Custom Design is Dead, Long Live Customization

Building a website from scratch typically involves a lot more baggage than most people expect.

It’s frustrating to deal with, creates more work and more expense for everyone involved, and wastes time. Who wants any of that?

Think about it. You’ve got a website, it’s been around for a while. It’s served you well for a couple of years, but it’s time for changes. You no longer have a relationship with the designer, so you employ a new one…

Only to find that the site’s impossible – or at the least intensely challenging – to modify, none of its core functions can be edited thanks to proprietary software, and converting to a new system (probably a newer, slightly shinier proprietary system recommended by your new designer) will take a lot of time and investment.

What a chore. At this point, the best option really is to start fresh with accessible standards, using open platforms like WordPress, Drupal, or even Joomla. Any of these can be customized fully enough that they’ll represent you the way you need them to – but without the pitfalls of closed systems or from-scratch development.

How far can customization really go? What kinds of problems does it avoid?

Customization prevents many of the traditional problems of fully custom web design – that is, building a site from scratch – in a number of ways;

  • Frameworks are typically well-documented. This reduces the amount of work that needs to be done for a desired visual or functional outcome, as well as ensuring that any future changes can be made easily.
  • They allow more effort to be put into a website’s functions and features. Whether that means information architecture, contact forms, ecommerce systems, or account functions, putting these elements of a website front and center ensures they’ll work – which is the website’s job in the first place.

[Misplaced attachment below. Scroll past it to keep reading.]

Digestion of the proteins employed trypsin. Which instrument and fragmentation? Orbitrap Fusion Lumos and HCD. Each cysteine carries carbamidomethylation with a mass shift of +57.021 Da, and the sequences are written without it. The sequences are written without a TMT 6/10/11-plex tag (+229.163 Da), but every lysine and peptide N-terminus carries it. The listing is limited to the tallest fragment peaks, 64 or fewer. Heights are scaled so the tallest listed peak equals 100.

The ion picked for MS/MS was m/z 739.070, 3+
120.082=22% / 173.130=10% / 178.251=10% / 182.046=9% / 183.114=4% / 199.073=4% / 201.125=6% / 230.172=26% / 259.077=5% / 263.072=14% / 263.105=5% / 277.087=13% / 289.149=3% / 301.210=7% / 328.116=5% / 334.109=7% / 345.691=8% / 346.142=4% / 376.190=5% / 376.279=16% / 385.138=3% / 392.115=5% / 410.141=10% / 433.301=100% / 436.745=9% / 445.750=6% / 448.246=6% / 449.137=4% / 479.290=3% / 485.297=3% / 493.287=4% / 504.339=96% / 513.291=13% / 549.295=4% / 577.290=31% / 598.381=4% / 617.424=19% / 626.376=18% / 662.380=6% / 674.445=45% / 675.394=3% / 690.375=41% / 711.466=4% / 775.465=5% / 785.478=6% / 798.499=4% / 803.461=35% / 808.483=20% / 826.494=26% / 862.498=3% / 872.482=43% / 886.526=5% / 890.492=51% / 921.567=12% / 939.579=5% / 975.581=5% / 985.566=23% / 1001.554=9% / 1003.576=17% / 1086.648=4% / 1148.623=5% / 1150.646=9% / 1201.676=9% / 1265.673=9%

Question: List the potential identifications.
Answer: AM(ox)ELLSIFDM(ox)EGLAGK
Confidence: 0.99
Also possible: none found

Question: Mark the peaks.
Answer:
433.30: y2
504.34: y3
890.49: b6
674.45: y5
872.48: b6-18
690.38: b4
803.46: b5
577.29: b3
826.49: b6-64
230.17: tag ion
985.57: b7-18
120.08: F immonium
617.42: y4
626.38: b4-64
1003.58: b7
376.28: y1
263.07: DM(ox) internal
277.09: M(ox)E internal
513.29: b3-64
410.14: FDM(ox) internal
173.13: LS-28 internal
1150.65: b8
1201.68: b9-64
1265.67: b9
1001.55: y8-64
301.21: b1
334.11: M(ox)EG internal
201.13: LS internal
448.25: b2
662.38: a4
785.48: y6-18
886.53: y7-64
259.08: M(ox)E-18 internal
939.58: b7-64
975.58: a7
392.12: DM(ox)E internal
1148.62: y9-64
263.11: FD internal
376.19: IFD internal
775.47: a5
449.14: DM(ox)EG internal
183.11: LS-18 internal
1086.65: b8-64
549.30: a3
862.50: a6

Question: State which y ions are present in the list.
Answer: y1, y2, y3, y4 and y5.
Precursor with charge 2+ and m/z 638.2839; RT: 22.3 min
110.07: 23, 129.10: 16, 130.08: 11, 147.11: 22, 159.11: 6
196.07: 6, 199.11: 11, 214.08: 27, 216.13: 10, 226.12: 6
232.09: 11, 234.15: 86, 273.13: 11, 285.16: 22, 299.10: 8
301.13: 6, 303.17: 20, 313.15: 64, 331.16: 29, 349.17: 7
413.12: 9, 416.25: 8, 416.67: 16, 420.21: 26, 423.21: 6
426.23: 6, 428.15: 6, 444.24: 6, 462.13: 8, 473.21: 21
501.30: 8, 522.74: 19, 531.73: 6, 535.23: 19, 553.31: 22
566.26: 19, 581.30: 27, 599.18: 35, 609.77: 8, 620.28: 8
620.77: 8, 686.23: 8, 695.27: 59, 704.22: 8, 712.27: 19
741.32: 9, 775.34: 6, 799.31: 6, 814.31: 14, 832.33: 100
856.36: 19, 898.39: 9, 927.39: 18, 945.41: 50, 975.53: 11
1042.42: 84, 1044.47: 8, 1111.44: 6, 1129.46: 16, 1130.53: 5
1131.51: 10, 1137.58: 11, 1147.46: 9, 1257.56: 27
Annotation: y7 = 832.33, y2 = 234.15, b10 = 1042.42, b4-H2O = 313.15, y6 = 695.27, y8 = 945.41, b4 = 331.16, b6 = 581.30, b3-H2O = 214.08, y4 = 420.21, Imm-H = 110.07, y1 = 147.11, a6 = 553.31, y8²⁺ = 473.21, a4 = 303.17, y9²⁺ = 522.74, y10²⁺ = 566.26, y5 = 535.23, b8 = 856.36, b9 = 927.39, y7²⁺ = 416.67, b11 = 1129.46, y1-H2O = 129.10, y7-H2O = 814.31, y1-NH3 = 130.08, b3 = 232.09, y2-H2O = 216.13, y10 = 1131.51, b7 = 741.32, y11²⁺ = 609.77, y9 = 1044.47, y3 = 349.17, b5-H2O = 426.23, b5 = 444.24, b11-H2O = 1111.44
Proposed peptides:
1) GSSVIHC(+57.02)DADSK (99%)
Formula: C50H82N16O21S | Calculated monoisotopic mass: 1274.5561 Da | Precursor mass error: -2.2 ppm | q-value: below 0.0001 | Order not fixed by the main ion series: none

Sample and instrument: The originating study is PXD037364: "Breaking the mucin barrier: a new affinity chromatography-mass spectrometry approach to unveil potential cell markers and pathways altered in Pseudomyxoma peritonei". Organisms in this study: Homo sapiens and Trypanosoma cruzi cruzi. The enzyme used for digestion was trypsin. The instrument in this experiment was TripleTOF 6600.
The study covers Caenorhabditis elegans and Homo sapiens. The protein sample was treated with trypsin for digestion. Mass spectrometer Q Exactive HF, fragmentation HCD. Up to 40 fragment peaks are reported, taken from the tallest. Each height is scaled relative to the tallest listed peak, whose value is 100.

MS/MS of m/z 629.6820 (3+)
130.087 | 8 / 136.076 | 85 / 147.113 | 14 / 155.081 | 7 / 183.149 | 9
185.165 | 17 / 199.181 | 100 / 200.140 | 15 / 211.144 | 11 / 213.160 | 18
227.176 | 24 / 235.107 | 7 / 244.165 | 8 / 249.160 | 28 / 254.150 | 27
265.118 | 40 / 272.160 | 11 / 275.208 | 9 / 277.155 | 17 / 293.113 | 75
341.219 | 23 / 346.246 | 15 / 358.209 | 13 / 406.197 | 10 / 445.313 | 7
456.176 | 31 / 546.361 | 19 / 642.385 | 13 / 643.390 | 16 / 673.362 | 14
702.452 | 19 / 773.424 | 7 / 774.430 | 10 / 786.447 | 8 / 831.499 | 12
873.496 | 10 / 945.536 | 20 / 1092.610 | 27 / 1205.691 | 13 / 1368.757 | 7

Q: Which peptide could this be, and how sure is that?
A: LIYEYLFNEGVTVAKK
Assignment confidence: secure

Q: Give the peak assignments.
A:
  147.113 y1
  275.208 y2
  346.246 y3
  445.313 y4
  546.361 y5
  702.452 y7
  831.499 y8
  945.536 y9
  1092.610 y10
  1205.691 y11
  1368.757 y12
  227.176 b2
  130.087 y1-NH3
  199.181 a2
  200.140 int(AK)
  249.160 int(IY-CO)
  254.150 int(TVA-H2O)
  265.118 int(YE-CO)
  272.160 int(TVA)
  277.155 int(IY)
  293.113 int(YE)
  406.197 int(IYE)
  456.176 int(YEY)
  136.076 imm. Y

• Frameworks build on accepted norms for design. This matters because it’s a service to your visitors. By giving them what they expect – like navigation elements, easy to distinguish calls to action and more – you’re reinforcing the focus you wanted on the site’s functions.

Just a friendly reminder; these sites are not “templates” – not the way you’re used to.

We’ve all seen them; overly-generic websites with so little effort put in to arranging the information on them, or making them a little more appealing than they are, that they leave a bad taste in your mouth.

Websites built on customized frameworks are not these websites. We’ve worked with some website generators – there are a lot out there, and they can do some pretty neat things these days, but they only go so far.

Customization of well-documented frameworks places the focus right on what’s important for any business; completing and launching the website efficiently.

One of the best reasons to build on widely-known platforms is speed of deployment. Rather than getting bogged down by either from-scratch design, or from-scratch development, using frameworks strips out unnecessary repeat effort, and lets you get your business working properly on the web as quickly as possible.

If you’ve had a bad experience with custom web design, or want more information about moving from a closed site to open frameworks, we’d love to hear from you. Feel free to leave a comment below, or get in touch with us through our contact page.


Source: Hello BLOG